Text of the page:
Speaking of technicians, they can be the greatest teachers of all, if everyone is willing to communicate. Technicians can help your advisers by giving them information. If an adviser does not have all the information he or she needs to sell the complete job, everyone loses. This cannot be a front-against-the-back situation. Advisers and technicians should speak to each other with respect and help each other to be successful.
Often I go to one of my technicians and ask them to give me more information, “Make me sound smart,” I say. We have to have a meeting of the minds. I try to approach it as if it were my vehicle. What would I want to know?
A service adviser needs to have patience and control his or her temper. Patience with the customer for whom you have answered the same question over and over, patience with your technician who forgot to tell you about another recommendation after you have already called and gotten an approval, and patience with your parts suppliers who said they would have that part to you hours ago. But patience, especially, with disgruntled
Dealing with a disgruntled customer can be an uncomfortable situation no matter if the shop is right or wrong. How these situations are handled not only can affect the loss or retention of the customer, but also what that customer shares with others. Take a deep breath and let them vent (within reason, of course). And try not to take a customer’s venting personally. Remember, they are upset with the situation and you are standing right there. Express empathy, offer help in the repair or ask what they think is a fair solution. You may be surprised with their answer sometimes.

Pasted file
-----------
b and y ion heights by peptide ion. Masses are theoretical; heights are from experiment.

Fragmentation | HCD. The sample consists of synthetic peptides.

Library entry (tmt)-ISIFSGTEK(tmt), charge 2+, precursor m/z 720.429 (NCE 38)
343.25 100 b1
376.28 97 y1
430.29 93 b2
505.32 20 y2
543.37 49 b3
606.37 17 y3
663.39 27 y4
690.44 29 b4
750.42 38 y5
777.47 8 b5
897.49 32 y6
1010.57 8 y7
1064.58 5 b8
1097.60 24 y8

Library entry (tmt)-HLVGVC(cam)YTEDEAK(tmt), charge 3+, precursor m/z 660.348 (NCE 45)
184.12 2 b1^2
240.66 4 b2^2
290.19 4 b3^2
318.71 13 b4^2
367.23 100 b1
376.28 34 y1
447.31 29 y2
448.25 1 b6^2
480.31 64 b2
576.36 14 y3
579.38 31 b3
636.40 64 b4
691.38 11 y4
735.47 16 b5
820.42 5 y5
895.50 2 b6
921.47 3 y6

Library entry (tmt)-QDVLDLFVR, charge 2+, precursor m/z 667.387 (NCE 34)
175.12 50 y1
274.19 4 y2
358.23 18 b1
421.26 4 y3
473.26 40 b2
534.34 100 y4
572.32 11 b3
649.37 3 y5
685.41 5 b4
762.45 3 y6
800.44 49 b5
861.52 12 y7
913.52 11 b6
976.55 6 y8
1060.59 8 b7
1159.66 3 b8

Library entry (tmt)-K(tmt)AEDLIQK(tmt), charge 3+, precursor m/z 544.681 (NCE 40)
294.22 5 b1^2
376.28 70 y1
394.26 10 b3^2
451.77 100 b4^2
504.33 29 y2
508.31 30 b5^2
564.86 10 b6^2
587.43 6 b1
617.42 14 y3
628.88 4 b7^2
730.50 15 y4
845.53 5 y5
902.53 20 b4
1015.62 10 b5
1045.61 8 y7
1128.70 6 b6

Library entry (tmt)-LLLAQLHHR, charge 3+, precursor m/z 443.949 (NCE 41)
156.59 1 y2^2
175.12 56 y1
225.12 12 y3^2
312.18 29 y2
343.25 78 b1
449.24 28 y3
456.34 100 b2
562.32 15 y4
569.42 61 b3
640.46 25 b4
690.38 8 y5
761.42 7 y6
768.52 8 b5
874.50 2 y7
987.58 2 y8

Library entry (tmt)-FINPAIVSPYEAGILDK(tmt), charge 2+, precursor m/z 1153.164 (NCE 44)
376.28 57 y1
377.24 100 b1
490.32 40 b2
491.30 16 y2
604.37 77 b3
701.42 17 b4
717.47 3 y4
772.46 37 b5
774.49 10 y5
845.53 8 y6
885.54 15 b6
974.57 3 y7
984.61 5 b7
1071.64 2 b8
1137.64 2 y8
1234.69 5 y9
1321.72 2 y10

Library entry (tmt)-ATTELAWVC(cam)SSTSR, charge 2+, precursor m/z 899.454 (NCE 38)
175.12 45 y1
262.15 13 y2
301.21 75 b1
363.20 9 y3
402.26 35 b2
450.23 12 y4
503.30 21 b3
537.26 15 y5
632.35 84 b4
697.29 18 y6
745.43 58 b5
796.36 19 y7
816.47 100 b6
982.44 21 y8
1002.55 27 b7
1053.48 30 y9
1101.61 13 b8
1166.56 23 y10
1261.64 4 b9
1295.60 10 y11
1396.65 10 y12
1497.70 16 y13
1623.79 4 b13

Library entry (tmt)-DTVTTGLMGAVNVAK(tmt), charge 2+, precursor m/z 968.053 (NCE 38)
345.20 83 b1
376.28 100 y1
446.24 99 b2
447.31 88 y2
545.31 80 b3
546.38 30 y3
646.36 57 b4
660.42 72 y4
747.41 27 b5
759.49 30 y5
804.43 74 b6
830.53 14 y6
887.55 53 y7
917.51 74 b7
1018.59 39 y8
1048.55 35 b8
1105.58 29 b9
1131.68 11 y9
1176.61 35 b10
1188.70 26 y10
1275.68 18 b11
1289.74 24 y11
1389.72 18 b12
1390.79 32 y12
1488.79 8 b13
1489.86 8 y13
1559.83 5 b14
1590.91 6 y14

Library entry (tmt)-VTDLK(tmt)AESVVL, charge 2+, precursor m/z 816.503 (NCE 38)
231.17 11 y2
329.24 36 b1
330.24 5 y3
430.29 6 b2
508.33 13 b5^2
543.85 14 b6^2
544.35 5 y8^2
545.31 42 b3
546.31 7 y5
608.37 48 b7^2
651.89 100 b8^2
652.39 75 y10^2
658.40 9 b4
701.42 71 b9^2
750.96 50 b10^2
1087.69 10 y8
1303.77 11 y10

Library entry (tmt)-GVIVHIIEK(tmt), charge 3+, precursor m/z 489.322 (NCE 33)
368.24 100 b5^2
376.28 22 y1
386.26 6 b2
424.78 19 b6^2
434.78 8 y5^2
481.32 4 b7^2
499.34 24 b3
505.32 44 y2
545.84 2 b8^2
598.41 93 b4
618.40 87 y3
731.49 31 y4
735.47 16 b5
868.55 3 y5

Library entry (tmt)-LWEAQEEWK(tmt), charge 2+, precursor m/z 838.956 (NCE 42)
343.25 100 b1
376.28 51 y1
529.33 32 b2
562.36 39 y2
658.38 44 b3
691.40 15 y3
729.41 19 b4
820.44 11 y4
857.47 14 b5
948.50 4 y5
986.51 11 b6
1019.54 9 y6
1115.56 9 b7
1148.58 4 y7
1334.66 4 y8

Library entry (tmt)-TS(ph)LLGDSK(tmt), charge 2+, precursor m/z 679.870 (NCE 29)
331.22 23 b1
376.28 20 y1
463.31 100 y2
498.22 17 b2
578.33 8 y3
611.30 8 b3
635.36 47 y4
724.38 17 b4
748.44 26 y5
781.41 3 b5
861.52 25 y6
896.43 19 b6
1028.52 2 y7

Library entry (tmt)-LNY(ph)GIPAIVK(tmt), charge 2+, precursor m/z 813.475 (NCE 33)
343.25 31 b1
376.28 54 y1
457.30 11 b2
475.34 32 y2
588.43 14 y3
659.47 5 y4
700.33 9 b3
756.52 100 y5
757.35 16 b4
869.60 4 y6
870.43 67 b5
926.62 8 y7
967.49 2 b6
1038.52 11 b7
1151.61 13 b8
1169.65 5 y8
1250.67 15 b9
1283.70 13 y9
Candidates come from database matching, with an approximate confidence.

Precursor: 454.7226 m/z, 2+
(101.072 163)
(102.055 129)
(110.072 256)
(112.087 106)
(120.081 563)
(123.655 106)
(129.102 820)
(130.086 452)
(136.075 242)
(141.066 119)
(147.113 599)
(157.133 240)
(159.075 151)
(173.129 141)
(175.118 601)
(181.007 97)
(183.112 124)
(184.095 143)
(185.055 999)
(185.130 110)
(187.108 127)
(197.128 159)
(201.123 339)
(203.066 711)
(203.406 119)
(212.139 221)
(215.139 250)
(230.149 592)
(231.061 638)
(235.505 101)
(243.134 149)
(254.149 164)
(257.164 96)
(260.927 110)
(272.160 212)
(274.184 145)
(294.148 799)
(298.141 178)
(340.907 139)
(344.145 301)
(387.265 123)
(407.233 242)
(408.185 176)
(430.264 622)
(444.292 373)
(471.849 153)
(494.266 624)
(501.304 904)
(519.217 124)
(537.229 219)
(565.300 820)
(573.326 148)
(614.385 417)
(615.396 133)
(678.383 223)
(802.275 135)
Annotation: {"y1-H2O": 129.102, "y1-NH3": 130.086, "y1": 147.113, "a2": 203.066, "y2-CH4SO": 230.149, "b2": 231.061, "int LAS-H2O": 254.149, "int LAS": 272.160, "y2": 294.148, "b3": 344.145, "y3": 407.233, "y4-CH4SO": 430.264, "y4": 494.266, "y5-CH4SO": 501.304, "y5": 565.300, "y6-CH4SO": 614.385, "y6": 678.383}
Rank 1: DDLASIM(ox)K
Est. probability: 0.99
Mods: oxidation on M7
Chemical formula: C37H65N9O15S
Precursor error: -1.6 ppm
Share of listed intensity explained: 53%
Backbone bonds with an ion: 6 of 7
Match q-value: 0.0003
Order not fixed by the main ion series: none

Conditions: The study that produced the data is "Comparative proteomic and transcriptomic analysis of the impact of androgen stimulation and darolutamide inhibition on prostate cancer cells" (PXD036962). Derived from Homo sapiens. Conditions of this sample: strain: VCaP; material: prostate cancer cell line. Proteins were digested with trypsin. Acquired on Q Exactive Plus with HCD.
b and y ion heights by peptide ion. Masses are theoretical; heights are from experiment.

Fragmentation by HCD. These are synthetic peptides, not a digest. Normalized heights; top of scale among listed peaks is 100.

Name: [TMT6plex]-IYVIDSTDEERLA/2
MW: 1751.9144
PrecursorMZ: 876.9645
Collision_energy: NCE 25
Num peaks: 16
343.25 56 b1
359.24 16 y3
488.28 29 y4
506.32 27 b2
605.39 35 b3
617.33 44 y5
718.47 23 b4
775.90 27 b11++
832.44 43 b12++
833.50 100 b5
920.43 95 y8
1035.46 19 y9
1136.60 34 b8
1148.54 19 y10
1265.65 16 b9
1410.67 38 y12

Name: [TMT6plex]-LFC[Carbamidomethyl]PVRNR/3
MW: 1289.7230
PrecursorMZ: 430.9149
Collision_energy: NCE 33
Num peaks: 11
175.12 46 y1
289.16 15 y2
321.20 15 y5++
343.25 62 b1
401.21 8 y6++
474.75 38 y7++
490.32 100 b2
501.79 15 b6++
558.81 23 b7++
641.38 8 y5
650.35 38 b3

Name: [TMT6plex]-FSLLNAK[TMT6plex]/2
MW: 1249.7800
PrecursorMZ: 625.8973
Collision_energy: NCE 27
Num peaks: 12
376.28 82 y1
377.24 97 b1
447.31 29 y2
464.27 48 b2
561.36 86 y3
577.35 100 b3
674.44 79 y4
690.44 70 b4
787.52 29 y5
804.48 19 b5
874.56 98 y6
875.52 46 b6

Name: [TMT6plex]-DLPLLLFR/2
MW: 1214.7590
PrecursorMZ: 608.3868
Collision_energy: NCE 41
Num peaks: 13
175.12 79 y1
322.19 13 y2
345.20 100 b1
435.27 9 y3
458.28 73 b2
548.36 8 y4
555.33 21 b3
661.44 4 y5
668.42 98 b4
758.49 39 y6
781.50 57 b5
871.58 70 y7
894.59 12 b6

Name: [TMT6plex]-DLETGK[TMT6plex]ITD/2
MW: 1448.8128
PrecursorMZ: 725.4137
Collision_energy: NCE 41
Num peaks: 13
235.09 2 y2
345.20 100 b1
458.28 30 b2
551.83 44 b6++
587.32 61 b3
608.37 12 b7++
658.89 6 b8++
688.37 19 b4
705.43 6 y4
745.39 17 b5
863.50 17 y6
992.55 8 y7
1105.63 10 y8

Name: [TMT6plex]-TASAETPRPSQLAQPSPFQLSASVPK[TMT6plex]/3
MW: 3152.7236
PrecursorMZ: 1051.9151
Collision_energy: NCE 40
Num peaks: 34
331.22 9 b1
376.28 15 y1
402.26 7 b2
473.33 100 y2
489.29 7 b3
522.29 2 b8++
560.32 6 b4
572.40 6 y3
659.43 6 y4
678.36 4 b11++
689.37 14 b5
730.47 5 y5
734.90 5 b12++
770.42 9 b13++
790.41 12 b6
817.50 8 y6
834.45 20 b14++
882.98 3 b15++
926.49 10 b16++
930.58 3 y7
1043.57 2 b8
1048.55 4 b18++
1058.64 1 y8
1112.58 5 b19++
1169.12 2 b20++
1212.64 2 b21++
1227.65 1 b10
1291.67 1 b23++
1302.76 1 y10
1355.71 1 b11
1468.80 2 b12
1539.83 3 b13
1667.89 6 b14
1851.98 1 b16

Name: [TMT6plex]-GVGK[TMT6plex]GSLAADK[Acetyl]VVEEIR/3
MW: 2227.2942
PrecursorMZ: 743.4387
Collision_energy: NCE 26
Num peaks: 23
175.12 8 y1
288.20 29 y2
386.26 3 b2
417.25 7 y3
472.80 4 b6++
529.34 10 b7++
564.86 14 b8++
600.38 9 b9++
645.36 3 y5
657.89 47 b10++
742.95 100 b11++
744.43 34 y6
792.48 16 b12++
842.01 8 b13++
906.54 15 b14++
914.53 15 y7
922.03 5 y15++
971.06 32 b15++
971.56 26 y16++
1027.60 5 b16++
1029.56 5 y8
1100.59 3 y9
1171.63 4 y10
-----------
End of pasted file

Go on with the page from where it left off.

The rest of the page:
When a bad situation escalates, no one wins that argument. Hopefully, this happens seldom.
A word of advice: Do not be on the front line if you cannot take the heat occasionally.
Empower your service adviser. Give them enough freedom to do the job you are expecting them to do. Ask for their ideas and suggestions. So much of being a successful service adviser is self-confidence. Allowing the adviser to be that problem solver is important. Most of our information systems have customer questionnaires that can help gather all the necessary information for our technicians.
Nothing bonds a customer to you more than knowing you will come to their rescue when needed, and nothing makes an adviser feel more confident than to have been someone’s hero that day.
Knowing the shop’s policy with credit options is important also. Some shops allow the adviser to give minimal discounts when appropriate, usually with a limit of $50 to $100. Some have “free oil change” coupons to give out when needed. Others pay their service advisers a percentage of service sold as an incentive. This is a greatly debated option. Knowledge is power, and the more knowledge your service adviser has, the better he or she can do the job.
Service advisers learn so much from their superiors. They learn quickly the philosophy and ethics of the shop. Learning the “why we do it this way” is important. Remember: You are setting the example of how you want your customers treated. Take a good look at your service adviser – he or she may be a reflection of yourself.
Being a service adviser can be a challenging position, but there is never a dull moment. Take a moment to tell your service adviser he or she is doing a good job. Positive reinforcement is music to a person’s ears.
Copyright © 1996-2012. Automotive Service Association. All rights reserved.
Anti-spam form protection provided by SnapHost.com